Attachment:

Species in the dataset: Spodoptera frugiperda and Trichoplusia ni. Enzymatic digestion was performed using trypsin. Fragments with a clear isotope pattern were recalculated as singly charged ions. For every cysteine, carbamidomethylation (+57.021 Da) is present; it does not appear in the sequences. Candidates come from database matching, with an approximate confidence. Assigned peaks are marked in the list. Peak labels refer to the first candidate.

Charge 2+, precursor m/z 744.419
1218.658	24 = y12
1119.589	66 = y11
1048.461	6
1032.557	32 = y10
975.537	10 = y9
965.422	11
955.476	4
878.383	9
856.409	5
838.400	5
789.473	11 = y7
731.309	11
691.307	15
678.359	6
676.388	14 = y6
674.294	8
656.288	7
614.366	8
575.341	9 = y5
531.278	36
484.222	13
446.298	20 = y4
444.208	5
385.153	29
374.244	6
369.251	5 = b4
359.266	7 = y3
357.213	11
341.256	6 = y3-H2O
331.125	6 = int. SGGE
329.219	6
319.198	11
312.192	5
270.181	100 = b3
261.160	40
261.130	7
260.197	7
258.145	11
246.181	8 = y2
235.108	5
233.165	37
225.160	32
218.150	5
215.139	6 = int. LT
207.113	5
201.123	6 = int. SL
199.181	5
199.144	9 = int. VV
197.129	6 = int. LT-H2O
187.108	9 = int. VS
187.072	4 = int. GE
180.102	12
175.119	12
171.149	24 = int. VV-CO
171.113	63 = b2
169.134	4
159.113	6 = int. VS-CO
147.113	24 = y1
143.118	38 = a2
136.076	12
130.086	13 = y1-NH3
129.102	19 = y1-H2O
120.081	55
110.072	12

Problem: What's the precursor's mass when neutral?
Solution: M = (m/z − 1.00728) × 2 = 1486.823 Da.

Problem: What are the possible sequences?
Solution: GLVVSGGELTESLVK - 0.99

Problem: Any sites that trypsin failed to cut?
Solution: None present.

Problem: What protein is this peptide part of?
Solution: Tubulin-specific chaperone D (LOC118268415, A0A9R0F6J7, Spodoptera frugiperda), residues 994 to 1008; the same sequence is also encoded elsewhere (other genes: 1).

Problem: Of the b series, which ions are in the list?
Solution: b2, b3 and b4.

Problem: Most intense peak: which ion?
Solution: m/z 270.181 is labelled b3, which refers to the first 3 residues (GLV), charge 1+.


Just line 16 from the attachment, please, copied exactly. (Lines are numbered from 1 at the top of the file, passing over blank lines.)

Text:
678.359	6